As mentioned above, my NexStar 11 has a Fastar secondary, so after removing the corrector, I removed the secondary and placed it in a Tupperware bowl and sealed it to protect the secondary. While I had the corrector out, I also set about to tighten the secondary cell.  It has always been a little loose allowing the entire secondary assembly to rotate when tightening the Fastar retaining ring. To tighten the cell it is necessary to keep the threaded ring (the part that protrudes from the front of the corrector cell) stationary in the correct orientation (the slot for the secondary key pointed towards the etched serial number) while tightening the secondary baffle (the part protruding from the back of the corrector cell). Sounds easy but in practice it turns out to be difficult as they don't much like to tighten down sufficiently. It was only possible to tighten the assembly by holding the baffle stationary while turning the threaded ring. Since the threaded ring is the part that requires strict orientation, I had to rotate the secondary assembly and tighten the ring down and through trial and error got everything to line up.

In retrospect, I believe the problem was due to the material of the baffle - it is a plastic (nylon) and when grasping it to turn it, the plastic deformed and would bind against the corrector, preventing it from turning. The threaded ring was metal and didn't suffer from this, so it turned easily. It might have been possible to turn the baffle if I had grasped it closer to the corrector, but then I might also have scraped my fingers against the corrector when doing so.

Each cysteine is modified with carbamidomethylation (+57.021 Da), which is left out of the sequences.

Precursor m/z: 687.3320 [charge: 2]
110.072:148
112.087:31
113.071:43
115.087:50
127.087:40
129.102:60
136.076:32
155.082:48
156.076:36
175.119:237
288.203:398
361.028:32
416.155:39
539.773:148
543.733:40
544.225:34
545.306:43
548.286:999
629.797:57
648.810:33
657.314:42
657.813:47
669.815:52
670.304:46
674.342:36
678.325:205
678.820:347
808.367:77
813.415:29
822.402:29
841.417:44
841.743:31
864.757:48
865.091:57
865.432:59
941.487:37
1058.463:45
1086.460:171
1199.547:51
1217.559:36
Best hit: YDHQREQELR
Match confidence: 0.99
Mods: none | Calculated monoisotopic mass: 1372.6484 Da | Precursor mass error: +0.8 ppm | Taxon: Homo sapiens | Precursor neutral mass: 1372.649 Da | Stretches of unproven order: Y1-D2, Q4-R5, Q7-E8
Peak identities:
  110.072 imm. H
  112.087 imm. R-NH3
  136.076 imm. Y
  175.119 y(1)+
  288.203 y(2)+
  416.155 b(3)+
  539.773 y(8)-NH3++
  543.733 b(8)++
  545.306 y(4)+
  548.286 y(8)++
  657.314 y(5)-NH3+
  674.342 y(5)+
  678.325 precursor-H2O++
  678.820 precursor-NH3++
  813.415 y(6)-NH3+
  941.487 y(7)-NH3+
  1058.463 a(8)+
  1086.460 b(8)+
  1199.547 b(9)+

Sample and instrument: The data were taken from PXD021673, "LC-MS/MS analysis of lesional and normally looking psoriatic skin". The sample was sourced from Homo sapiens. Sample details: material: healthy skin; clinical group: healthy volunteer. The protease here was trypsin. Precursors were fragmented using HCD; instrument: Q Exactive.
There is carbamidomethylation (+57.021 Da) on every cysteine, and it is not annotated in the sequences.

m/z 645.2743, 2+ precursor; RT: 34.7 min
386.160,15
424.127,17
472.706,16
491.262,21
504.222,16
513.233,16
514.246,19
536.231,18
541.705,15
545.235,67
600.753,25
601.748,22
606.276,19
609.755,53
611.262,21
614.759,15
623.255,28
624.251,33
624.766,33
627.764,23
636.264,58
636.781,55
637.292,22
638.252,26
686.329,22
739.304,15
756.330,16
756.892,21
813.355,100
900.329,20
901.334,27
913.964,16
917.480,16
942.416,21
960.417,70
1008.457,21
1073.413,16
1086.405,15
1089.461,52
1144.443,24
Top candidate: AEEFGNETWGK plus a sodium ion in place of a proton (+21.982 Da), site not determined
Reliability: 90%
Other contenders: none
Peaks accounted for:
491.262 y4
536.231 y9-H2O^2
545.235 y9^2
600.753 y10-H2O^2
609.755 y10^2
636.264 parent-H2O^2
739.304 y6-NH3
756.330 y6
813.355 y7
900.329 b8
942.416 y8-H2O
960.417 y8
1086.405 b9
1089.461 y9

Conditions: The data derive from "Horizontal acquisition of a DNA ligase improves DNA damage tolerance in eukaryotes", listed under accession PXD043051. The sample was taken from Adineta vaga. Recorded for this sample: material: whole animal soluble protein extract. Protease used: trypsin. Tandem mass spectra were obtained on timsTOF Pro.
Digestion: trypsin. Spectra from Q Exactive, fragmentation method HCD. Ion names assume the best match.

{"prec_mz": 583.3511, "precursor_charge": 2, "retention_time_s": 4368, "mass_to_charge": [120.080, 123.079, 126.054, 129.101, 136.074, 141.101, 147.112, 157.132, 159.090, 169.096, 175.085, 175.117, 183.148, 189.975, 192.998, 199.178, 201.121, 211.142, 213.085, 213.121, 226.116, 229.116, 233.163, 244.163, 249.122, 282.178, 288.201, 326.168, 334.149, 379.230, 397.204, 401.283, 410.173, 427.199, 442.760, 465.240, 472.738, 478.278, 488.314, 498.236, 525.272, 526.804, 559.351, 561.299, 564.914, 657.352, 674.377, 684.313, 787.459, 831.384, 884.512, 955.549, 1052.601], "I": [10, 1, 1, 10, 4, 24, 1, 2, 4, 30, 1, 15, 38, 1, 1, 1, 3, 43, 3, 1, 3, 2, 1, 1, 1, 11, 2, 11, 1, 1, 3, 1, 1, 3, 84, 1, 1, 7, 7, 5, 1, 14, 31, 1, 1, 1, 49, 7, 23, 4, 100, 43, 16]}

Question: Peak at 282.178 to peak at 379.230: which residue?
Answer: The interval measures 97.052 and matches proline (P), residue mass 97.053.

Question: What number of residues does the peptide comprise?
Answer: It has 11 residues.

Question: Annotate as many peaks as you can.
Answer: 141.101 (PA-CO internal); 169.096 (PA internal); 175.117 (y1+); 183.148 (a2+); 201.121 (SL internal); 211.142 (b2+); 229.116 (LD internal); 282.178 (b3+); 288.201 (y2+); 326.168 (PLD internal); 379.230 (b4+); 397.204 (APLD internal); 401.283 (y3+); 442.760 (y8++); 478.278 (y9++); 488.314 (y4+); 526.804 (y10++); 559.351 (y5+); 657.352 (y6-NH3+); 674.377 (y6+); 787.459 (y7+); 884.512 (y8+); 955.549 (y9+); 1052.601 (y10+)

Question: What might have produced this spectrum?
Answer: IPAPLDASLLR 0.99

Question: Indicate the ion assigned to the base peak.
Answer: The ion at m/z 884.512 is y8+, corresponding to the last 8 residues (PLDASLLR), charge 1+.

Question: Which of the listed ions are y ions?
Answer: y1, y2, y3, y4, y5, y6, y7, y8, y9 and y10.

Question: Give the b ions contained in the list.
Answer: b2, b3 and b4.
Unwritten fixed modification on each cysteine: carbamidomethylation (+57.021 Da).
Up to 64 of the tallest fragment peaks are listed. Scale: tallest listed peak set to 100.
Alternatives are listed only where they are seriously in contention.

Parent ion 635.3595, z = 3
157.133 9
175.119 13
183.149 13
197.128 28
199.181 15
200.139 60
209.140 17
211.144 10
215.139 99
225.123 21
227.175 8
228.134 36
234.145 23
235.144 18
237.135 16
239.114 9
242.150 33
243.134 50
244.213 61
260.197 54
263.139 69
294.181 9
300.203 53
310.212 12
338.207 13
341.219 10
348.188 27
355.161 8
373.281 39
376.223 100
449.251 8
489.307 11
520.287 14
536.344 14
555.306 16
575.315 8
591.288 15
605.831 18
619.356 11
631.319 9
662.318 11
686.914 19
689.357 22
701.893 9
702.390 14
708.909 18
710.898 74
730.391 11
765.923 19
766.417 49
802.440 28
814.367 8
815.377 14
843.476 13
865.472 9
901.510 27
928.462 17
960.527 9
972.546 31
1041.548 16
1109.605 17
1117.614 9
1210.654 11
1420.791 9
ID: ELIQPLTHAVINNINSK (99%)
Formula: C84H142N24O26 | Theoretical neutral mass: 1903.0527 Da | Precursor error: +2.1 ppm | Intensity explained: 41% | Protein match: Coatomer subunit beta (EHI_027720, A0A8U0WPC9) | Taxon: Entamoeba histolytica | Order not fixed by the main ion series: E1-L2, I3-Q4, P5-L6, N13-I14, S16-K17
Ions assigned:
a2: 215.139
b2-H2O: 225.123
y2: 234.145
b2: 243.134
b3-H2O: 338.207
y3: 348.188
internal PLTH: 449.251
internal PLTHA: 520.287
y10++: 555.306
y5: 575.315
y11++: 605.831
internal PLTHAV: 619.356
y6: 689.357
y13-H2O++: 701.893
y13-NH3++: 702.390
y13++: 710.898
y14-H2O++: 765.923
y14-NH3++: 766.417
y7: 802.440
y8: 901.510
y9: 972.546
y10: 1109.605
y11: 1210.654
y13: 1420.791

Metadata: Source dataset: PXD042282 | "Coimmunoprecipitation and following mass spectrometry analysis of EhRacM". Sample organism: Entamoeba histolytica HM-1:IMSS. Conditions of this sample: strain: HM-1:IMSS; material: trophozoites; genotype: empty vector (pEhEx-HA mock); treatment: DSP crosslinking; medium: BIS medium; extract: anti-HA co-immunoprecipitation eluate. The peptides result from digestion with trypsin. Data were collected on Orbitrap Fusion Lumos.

It is not advisable to tighten the secondary cell too tightly, you may stress the corrector plate enough to affect the views.  Tighten just enough to prevent it all from turning.  It has been suggested that a Fastar corrector cell has some sort of cement or glue that should keep it from turning, but no such cement was evident on my scope.  At the time of this writing, Starizona has gaskets available for most SCTs to help hold things in place.

I would also mention that the secondary cell can move laterally in the hole in the middle of the corrector plate.  The next time I remove the corrector I will completely unscrew the secondary baffle and use the folded paper trick (four pieces as 90 degree separation) to force the secondary cell into a centered position.

Next was the cleaning.  Cleaning a Fastar corrector is very simple since you can set the secondary aside and not worry about the mirror. After cleaning, I turned the OTA front side up (by the way, I had the N11 setting on the floor without the tripod during this operation) and replaced the corrector, insuring the etched serial number was aligned with the marked screw hole. I then replaced the secondary and inserted the paper shims mentioned earlier to center the corrector in the cell. After replacing the retaining ring and screws, the job was done. By the way, only tighten the screws until just snug - too much and you can stress the corrector resulting in distorted images.

The last remaining detail is a clear night so that you can collimate.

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Michael Swanson